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Session 78 - Stars - Young and Old, Large and Small.
Display session, Wednesday, January 15
Metropolitan Ballroom,

[78.15] Fishing in the Coronal Graveyard

T. R. Ayres, A. Brown, G. M. Harper, P. D. Bennett (CASA), J. L. Linsky (JILA), K. G. Carpenter (GSFC), R. D. Robinson (CSC)

Hot coronae (T\sim 10^6 K) are thought to be rare among single giant stars to the right of the ``Linsky--Haisch dividing line'' near K0 in the H--R diagram. K and M giants are such slow rotators that absence of dynamo generated magnetic activity would be natural. Nevertheless, \gamma Dra (K5 III) unexpectedly was detected in FUV coronal proxies---hot lines Si IV \lambda1393 and C IV \lambda1548---by HST\,/GHRS during Science Verification, and subsequently was discovered as a faint X-ray source in a deep ROSAT\,/PSPC pointing. Is \gamma Dra anomalous, or is the lack of coronal detections among the K giants simply a matter of insufficient sensitivity?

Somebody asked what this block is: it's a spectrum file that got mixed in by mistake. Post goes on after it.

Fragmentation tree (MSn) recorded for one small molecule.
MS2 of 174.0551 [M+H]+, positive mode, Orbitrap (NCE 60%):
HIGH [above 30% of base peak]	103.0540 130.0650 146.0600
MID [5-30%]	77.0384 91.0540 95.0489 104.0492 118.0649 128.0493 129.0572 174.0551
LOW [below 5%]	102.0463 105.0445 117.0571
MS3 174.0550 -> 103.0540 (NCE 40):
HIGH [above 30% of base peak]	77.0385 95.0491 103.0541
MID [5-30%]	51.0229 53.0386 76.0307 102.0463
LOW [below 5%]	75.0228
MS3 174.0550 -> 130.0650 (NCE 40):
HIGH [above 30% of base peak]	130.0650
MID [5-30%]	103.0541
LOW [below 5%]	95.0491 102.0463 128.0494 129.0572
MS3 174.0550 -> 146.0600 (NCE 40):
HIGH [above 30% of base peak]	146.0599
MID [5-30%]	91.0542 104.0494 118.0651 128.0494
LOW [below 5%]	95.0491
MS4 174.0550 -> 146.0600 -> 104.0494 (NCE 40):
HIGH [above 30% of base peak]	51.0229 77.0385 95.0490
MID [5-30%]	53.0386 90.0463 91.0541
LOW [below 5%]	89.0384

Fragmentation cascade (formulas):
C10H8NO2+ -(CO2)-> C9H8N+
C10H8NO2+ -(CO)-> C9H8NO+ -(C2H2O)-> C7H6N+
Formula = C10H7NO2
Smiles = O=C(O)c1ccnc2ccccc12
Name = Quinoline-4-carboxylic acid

We have used the GHRS low resolution mode to search for additional examples of hot lines among inactive single red giants. Si IV provides a clean diagnostic of subcoronal material because it falls near the peak sensitivity of the G140L mode and does not suffer from abundance depletions that can affect C IV in red giants. X-ray/Si IV ratios are such that HST\/ can reach to much fainter limiting ``coronal'' magnitudes than even very deep ROSAT\/ pointings. In every target so far examined, we find weak---but statistically significant---Si IV emission. These include: the ancient red giant Arcturus (\alpha Boo: K1 III), recorded at the end of Cycle 5; and \epsilon Crv (K2.5 III) and \epsilon Sco (K2 III) observed in Cycle 6.

X-ray/Si IV ratios of red giants (for which measurements, or upper limits, of both diagnostics are available) fall on a uniform track, extending downward from active K0 ``Clump'' giants like \beta Ceti all the way to Arcturus itself, in the depths of the ``coronal graveyard.'' The systematic behavior argues that magnetic dynamo action continues even when long term angular momentum loss has slowed the stellar spin to a crawl.

This work was supported by grant GO-06066.01-94A from STScI.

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